Masonry, glass, metal, concrete ... these are the building materials that Vincent “Vinny” Petrarca and Katherine Hogan, AIA, owners of the firms Tonic Design and Tonic Construction, in Raleigh, N.C., favor. “These things last over time,” Hogan says. “For over 20 years, we’ve been watching as our projects age and evolve,” she adds. The couple believes it all comes down to detailing and materials. Petrarca and Hogan, whose work has won numerous awards, put great stock in the idea that every project they do is unique—with a “particular site, a client with a vision, a budget,” Petrarca says.
Petrarca graduated from N.C. State University College of Design and worked for Raleigh-based architect Frank Harmon before starting both Tonic Design and Tonic Construction in 2003. Hogan graduated from Syracuse University School of Architecture in 2005 and worked for Will Bruder Architects, in Phoenix, before joining Tonic in 2008. Working for other architects helped the pair not only hone their craft, it also provided insight into running an architecture firm and the business of building. Petrarca recalls that at Harmon’s firm, “We often had to do things like build handrails for a house or doors for a museum.” Through these experiences, he learned the value of a builder who understands architectural intent—and how important this understanding ultimately is to the cost effectiveness of a project.
The principals of Tonic Design and Tonic Construction are a husband-and-wife team based in Raleigh, N.C.
Though the Tonic firms do both design and construction, Petrarca and Hogan sometimes provide only the architectural services for a project or, for others, just the building services. But everything the couple creates is modern, and playing on strengths is essential to their success. “Would we build a Cape if someone asked? No, we’re not good at that,” Hogan says, laughing. Tonic will work with existing buildings and value the original traditional architecture, but if someone were to request a specific period style, she says, “there are people out there who are better at it than we are.”
When the Tonic Design and Tonic Construction companies launched, North Carolina’s Board of Architecture had a state law stipulating that an architect could not own two separate professional corporations. So, rather than registering as an architect, Petrarca got his contractor’s license. Hogan is the firms’ licensed architect. Together, the two firms have had up to a total of 10 employees, but currently Petrarca and Hogan—now married with two children—subcontract most tasks and are the only full-time staff.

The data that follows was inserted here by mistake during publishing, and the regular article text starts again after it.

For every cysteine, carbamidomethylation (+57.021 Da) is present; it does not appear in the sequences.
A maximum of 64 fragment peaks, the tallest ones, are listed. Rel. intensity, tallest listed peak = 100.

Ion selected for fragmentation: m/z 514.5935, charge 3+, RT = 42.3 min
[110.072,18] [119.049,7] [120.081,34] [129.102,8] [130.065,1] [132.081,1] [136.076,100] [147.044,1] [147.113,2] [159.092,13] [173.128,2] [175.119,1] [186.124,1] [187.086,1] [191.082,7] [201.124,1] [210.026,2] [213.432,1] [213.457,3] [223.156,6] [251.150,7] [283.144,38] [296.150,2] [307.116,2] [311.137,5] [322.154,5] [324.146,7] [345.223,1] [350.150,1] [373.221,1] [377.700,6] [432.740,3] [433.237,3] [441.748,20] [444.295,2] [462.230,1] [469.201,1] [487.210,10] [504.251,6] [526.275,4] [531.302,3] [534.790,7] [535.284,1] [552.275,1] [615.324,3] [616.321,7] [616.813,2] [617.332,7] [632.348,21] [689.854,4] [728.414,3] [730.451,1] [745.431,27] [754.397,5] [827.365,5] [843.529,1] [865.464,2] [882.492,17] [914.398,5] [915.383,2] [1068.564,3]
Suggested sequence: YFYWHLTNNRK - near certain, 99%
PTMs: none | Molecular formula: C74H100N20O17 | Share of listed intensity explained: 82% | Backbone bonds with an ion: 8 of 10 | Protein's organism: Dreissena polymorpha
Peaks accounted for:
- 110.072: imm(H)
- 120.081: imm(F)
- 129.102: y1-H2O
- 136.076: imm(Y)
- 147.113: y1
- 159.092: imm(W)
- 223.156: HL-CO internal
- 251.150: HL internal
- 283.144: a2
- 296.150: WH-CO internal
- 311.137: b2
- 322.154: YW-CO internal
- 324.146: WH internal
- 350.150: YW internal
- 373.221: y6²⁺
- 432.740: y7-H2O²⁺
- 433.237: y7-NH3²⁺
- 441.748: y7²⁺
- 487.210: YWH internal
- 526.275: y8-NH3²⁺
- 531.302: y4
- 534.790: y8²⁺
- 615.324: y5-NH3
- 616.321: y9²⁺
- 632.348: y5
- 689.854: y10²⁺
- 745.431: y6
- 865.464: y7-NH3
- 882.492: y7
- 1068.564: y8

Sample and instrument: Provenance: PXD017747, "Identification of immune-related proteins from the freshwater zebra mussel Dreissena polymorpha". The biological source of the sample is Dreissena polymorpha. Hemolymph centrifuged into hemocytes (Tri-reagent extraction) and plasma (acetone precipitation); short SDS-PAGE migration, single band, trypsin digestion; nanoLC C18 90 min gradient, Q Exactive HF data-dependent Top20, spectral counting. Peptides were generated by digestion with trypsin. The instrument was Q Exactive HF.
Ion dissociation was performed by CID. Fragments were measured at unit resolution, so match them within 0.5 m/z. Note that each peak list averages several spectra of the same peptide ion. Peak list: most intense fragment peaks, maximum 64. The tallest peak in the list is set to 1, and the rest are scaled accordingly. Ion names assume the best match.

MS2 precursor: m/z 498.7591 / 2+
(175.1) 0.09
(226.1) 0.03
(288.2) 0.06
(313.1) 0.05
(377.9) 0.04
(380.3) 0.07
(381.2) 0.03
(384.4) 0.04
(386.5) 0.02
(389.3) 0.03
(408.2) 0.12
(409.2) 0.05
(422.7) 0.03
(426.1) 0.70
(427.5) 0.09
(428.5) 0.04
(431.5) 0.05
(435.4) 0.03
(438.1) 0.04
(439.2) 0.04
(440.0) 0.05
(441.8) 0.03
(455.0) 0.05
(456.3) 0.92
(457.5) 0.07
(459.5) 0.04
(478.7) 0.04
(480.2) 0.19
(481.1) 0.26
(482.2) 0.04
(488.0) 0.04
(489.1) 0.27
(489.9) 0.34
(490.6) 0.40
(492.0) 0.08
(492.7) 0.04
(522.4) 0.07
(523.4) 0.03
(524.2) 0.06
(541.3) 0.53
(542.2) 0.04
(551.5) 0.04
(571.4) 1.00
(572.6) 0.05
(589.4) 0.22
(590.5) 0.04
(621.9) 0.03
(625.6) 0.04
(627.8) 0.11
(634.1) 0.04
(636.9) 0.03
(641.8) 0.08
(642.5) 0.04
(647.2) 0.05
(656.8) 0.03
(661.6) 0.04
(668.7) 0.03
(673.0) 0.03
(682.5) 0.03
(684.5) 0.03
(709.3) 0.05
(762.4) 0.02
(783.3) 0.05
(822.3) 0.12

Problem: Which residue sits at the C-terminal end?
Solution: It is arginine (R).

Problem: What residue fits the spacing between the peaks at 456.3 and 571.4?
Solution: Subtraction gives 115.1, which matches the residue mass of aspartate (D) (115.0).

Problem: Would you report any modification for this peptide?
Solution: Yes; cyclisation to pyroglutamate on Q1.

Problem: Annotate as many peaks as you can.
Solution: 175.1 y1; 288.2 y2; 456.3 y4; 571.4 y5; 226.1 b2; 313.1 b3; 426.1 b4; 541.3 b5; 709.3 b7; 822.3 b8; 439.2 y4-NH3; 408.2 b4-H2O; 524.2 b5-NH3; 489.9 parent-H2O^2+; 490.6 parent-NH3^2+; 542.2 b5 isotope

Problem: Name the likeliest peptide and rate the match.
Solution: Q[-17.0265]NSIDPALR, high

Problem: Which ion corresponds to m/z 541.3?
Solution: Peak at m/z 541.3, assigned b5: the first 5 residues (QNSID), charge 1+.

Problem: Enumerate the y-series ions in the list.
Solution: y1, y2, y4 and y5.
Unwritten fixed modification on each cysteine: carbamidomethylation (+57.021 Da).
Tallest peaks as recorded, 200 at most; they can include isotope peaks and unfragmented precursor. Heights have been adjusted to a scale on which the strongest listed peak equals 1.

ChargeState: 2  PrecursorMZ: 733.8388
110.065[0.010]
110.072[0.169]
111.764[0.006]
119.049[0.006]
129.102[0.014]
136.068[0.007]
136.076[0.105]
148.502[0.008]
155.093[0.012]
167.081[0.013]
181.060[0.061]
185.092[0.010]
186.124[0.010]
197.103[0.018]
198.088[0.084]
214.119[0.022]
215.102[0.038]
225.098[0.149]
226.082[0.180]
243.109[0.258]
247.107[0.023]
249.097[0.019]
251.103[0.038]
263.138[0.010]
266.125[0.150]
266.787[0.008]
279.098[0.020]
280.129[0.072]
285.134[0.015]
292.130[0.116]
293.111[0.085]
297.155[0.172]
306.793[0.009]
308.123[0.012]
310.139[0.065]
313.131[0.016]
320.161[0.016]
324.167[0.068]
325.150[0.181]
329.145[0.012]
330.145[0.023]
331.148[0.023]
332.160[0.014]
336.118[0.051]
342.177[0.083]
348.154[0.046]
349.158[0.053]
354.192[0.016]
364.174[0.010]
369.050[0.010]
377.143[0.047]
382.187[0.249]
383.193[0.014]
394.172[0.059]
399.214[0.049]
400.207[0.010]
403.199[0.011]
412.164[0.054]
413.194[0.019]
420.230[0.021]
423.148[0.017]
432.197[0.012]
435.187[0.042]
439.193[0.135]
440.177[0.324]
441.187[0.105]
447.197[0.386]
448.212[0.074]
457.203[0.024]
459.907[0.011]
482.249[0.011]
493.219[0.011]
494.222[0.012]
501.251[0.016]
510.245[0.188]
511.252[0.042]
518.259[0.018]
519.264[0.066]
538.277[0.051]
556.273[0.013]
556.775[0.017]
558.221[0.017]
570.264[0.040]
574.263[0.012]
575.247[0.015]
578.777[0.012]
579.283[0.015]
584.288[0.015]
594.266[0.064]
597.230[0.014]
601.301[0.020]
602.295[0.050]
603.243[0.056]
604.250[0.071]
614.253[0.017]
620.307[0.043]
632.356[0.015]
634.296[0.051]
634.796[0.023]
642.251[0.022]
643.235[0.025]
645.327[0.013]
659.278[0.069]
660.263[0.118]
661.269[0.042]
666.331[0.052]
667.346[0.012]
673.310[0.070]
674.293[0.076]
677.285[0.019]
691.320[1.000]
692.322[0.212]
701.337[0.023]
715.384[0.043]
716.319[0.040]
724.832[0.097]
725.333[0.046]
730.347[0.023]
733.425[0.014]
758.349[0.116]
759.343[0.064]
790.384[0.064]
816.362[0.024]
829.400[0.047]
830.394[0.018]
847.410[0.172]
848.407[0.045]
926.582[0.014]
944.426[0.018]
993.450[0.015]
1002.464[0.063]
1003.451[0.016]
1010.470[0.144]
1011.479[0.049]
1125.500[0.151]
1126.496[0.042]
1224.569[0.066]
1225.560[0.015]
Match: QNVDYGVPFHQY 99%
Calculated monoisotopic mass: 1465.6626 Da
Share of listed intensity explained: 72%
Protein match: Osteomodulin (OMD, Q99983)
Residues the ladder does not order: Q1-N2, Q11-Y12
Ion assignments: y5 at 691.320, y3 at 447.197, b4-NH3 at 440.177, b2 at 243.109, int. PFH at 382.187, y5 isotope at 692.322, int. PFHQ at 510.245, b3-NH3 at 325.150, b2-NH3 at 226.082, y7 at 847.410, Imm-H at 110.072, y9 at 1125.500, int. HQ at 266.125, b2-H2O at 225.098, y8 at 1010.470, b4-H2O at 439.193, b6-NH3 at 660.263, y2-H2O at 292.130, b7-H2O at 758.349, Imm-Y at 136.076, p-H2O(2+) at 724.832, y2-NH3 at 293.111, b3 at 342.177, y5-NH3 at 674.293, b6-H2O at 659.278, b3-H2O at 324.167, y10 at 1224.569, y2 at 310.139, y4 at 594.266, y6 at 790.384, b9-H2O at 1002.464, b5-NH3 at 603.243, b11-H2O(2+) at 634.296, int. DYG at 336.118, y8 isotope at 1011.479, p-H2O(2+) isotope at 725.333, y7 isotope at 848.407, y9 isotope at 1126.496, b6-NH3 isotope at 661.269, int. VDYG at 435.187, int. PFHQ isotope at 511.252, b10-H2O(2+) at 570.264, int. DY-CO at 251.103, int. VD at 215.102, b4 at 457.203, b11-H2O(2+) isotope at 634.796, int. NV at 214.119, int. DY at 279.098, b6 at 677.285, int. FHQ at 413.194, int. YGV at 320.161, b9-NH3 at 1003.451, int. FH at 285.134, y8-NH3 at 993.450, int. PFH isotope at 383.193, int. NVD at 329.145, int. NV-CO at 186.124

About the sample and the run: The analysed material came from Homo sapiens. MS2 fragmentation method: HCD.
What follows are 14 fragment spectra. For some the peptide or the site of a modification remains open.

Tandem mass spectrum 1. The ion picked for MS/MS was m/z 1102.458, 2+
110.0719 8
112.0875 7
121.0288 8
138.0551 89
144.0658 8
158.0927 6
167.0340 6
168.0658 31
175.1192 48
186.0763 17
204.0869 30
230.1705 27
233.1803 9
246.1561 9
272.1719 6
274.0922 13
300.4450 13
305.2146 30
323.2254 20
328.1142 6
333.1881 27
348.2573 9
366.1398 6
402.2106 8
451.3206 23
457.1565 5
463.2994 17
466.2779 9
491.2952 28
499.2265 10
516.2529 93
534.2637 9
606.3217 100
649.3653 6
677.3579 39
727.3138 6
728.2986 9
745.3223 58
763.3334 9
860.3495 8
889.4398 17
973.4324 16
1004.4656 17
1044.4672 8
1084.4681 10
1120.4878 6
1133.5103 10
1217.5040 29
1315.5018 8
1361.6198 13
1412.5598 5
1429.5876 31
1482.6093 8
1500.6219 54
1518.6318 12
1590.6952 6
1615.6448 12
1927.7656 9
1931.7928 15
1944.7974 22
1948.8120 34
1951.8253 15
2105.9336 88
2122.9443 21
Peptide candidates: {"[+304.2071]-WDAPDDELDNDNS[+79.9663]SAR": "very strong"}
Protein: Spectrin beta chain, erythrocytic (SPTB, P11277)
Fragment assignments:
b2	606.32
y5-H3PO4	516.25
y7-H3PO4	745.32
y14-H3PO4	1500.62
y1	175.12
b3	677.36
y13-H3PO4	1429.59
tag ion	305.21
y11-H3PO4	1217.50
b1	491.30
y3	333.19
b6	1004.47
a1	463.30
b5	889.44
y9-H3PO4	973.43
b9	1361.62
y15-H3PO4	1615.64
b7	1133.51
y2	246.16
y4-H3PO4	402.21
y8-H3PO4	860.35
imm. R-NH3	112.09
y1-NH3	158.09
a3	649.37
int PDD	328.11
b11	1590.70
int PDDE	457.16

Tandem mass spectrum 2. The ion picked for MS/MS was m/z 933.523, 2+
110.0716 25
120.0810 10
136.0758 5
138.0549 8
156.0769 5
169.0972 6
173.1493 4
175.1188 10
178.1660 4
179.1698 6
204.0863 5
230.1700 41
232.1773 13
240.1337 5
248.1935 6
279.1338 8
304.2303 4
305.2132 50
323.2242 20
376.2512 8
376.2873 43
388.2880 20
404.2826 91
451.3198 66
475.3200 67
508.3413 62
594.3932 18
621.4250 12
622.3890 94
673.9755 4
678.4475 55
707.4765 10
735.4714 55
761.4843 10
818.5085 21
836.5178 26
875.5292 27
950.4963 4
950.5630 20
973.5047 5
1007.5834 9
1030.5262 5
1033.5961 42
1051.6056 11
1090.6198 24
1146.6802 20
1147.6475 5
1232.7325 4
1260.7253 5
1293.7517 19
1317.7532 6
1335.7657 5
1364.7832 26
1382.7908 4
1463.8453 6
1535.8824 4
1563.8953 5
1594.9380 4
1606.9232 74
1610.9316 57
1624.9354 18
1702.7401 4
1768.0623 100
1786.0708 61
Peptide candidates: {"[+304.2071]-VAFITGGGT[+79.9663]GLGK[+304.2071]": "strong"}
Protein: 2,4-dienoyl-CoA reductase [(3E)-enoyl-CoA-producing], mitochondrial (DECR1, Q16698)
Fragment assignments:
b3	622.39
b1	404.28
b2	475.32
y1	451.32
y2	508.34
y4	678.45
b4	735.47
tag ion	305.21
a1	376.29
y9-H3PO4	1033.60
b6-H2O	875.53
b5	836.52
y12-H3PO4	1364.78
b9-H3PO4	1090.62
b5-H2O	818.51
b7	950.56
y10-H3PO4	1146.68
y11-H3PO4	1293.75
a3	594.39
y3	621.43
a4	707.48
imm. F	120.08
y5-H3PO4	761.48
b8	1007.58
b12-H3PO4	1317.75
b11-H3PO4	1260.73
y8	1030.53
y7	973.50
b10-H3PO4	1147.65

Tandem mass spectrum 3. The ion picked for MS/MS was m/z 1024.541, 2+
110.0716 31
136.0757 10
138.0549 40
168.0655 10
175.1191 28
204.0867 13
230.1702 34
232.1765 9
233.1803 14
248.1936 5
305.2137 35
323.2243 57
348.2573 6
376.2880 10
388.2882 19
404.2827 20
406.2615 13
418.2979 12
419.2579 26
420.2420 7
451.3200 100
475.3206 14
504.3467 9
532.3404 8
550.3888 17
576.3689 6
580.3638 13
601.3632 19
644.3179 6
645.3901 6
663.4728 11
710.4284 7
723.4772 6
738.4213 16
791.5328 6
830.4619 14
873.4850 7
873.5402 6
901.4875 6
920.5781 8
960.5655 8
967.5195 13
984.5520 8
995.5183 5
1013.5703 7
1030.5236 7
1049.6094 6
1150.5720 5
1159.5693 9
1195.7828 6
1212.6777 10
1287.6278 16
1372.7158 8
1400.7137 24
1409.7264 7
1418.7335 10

Tonic's principals acknowledge that it's all about the client, and they're acutely aware of what they do best as modernists who build one-off, custom projects.
The couple feels confident with both the roles of designer and builder. “We want to get things built and realize them as the clients and the team conceive them. We have better results because we’re also builders,” Petrarca says. “As long as it’s modern and new and interesting, we don’t care which hat we wear. And, from the client’s side, there’s quote-unquote ‘one throat to choke.’” Both add that their design skills inform the construction side and vice versa. “Understanding both sides adds value to whichever role we’re playing on a project,” Hogan says.
Tonic focuses on “doing a few things really well,” Petrarca says. In the past, the firm had three or four superintendents and did five or six houses per year. Now, Petrarca and Hogan say, their children are 4 and 7 years old and it’s important to be available for school pickups and other activities. The company works on one to three projects per year. “New projects can be a year and a half of work because we’re doing the design and construction,” Petrarca says. “As far as dollars, we’re living off one buffalo.”
For now, that works with Petrarca and Hogan’s lifestyle and schedule. “We adjust our work to what the family needs,” Petrarca says, noting that it’s not worth it to do too many projects “versus the number of years you have with your kids.” The couple believes that doing fewer projects has given them a sharper design focus. They’re in high demand and are proud that each of their projects is unique. “We’re not prescribing what happens but are learning from the process, so every project is really different,” Hogan says.
“We know we’re doing a good job when some clients don’t like what other clients have,” Petrarca says. “That means everyone is getting what they want. We’re good listeners. It’s really about the clients.” Just as their architecture is organic, so too is the way they run the business. “Our construction company and architecture practice have evolved as we’ve changed phases in our lives,” Petrarca points out. And in the future, they may become something else again: Both Petrarca and Hogan teach architecture at their respective alma maters and are interested in doing more public projects. “We’re hoping that projects will evolve and we’ll evolve with them,” Petrarca says.
Stacey Freed writes about design from her home in Pittsford, N.Y.